Near the end of the 12th century, astronomer Yáng Zhōngfǔ (楊忠輔) discovered that the tropical year was not a constant. Shòushí system accepted this idea and stipulated that the tropical year would be shortened by 0.0001 days every 100 years. However, Shòushí system was only used for 88 years and was replaced by the Dàtǒng system, which abandoned this shortening of tropical year. So the tropical year was always 365.2425 days in the Dàtǒng system. The official history for the Ming dynasty also gives a slightly different formula for the calculation of true lunar conjunctions in the Dàtǒng system:
t = t0 + 0.082×[S(t0) + T(t0)]/[V(t0) - 0.082] (6)
= t0 + [S(t0) + T(t0)]/[VM(t0) - Vs],
where Vs = 0.082 dù/Xiàn = 1 dù/day is the mean angular speed of the Sun. Replacing VM by VM - Vs was an improvement in theory, but it was found by Li in that the overall accuracy of the conjunction times is worse than using equation (5). It is even worse than the average accuracy of astronomical systems used between the 10th and 13th century. This is not surprising since Shòushí system probably chose the specific functions T(t) and S(t) to fit the observation data using equation (5). If equation (6) were to be used instead, T(t) and S(t) would have to be modified in order to fit the observation data accurately. By examining the calculation of eclipses by an astronomer in the Ming dynasty, Li concludes that the Ming astronomer used equation (5) instead of (6) to compute true conjunctions. Li suspects that the formula appeared in the historical record is wrong. This issue may be settled by examining the times of true conjunctions listed in the Dàtǒng calendars and see which formula can reproduce the times there. The result will be reported in the next section.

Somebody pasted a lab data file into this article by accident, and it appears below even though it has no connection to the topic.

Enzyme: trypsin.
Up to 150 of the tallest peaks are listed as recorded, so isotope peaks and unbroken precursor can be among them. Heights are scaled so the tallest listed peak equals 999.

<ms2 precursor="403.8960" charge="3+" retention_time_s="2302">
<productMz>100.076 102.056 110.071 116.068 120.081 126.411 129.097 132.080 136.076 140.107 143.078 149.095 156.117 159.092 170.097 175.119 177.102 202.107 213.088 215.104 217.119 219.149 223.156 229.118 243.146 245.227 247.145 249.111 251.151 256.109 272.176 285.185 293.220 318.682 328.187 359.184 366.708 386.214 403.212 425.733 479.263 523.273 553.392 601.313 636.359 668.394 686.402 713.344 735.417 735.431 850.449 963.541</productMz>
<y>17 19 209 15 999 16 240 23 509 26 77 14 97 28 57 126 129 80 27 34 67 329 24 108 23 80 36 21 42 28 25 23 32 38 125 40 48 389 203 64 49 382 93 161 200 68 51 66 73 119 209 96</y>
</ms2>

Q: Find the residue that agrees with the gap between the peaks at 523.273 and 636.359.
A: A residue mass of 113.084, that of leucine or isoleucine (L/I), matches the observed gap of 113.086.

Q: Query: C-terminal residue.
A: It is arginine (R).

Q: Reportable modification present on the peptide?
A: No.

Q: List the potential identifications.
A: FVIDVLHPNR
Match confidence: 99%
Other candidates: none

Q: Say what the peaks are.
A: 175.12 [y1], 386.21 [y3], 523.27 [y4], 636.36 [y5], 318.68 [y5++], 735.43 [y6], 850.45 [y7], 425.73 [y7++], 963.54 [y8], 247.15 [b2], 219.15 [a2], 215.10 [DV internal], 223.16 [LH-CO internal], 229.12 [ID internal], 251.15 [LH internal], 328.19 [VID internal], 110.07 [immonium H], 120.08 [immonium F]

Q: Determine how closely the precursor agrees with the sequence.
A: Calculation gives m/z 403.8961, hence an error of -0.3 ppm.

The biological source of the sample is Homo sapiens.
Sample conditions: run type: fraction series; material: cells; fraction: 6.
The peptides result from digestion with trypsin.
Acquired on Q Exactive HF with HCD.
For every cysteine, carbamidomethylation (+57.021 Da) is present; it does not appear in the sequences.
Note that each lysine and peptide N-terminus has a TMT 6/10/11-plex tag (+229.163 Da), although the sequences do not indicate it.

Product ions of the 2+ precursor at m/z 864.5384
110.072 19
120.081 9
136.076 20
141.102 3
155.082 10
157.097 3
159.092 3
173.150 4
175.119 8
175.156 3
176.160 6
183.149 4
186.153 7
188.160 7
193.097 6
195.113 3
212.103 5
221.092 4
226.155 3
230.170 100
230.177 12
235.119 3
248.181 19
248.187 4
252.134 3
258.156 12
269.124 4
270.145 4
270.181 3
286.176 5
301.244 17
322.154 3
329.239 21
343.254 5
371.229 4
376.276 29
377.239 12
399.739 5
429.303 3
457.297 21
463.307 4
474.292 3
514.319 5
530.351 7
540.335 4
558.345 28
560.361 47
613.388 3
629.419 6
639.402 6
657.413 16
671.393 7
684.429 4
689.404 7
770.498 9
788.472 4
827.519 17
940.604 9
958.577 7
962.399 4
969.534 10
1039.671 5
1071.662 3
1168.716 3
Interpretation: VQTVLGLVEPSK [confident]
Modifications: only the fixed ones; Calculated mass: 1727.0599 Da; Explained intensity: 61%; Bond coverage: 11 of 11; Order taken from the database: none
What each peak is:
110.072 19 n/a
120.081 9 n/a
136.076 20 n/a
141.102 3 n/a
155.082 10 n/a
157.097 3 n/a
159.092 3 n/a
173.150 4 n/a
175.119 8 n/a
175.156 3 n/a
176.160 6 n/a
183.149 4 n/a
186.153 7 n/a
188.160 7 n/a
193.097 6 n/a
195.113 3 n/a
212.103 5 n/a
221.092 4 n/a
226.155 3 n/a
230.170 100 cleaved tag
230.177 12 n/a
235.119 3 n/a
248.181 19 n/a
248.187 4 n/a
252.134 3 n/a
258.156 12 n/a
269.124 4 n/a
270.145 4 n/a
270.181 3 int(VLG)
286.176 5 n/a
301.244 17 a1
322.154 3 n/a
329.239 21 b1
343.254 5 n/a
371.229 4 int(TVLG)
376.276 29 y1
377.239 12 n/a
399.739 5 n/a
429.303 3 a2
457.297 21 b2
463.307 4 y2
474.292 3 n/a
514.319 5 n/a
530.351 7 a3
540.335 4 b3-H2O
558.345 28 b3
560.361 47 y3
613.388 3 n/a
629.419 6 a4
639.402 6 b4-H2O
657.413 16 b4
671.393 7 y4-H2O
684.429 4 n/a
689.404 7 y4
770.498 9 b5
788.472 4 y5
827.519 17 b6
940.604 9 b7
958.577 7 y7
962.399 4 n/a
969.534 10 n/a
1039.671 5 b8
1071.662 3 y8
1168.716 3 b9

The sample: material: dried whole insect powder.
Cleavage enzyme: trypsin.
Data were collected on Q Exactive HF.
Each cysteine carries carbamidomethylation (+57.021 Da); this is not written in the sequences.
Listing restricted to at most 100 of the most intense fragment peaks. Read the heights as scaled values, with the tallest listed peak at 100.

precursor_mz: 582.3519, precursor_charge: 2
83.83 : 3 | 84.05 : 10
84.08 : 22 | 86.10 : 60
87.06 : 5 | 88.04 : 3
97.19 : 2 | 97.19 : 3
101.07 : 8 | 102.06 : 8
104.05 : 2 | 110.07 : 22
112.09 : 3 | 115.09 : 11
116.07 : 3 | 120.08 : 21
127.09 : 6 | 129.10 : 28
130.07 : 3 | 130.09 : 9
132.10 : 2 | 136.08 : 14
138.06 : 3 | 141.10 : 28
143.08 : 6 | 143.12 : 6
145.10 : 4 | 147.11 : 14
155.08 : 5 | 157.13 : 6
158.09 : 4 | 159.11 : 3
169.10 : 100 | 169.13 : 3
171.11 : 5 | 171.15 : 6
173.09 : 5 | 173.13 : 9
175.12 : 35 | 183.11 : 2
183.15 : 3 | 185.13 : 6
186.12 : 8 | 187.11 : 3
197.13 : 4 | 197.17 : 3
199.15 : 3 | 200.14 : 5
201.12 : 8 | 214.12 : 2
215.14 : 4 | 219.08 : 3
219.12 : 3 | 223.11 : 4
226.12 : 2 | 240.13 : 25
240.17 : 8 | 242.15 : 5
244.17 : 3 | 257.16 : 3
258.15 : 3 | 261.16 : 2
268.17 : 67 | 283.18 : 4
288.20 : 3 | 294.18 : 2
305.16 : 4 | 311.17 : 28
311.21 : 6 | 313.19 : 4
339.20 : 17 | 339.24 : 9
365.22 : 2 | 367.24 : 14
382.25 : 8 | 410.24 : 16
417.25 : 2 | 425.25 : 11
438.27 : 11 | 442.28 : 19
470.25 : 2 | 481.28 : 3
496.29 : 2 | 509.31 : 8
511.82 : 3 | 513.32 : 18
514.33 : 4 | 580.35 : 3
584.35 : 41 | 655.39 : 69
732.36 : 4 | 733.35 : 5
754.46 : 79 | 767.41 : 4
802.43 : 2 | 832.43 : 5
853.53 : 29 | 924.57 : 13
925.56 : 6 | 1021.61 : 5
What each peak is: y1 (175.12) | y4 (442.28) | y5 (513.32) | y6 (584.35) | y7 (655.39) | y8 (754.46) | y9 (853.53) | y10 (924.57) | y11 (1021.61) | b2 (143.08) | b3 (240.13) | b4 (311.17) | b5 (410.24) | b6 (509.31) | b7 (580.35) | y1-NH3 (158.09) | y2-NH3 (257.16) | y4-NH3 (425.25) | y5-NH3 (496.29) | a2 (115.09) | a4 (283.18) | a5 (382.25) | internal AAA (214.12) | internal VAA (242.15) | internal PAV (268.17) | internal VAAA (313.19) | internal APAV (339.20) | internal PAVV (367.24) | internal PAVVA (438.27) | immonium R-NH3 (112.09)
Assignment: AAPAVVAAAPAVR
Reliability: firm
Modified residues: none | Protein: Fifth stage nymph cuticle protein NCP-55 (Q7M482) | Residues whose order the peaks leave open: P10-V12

For convenience, I use Ny to denote the Chinese year whose New Year day is closest to Jan. 1 in Western year y. For example, N1524 denotes the Third Year of Emperor Jia Jing's Reign, which began on Feb. 4, 1524 and ended on Jan. 22, 1525.
I found 6 Dàtǒng calendars that list the conjunction times. Three of them were found on Digital Taiwan : Dàtǒng calendars for N1604, N1629 and N1639. The other three were found in Compilation Volumes 2 and 5: Dàtǒng calendars for N1531 (Compilation (2) pp. 157-158), N1532 (Compilation (2) pp. 247-248) and N1616 (Compilation (5) pp. 281-282). Compilation (4) also has the Dàtǒng calendar for N1604 and Compilation (6) also has the Dàtǒng calendar for N1639, but the two calendars there don't have the conjunction times. In addition, Compilation (2) has two copies of calendars for N1532, one with conjunction times and one without. Compilation (5) has two copies of calendars for N1616, again one with conjunction times and one without. This shows that there were at least two different versions of the imperial calendars in N1532, N1604, N1616 and N1639. This was probably also the case for other years. The three calendars from Digital Taiwan only have the first 6 or 7 conjunction data, whereas the three calendars from Compilation have the conjunction data in the entire year. These six calendars contain data of 56 lunar conjunctions.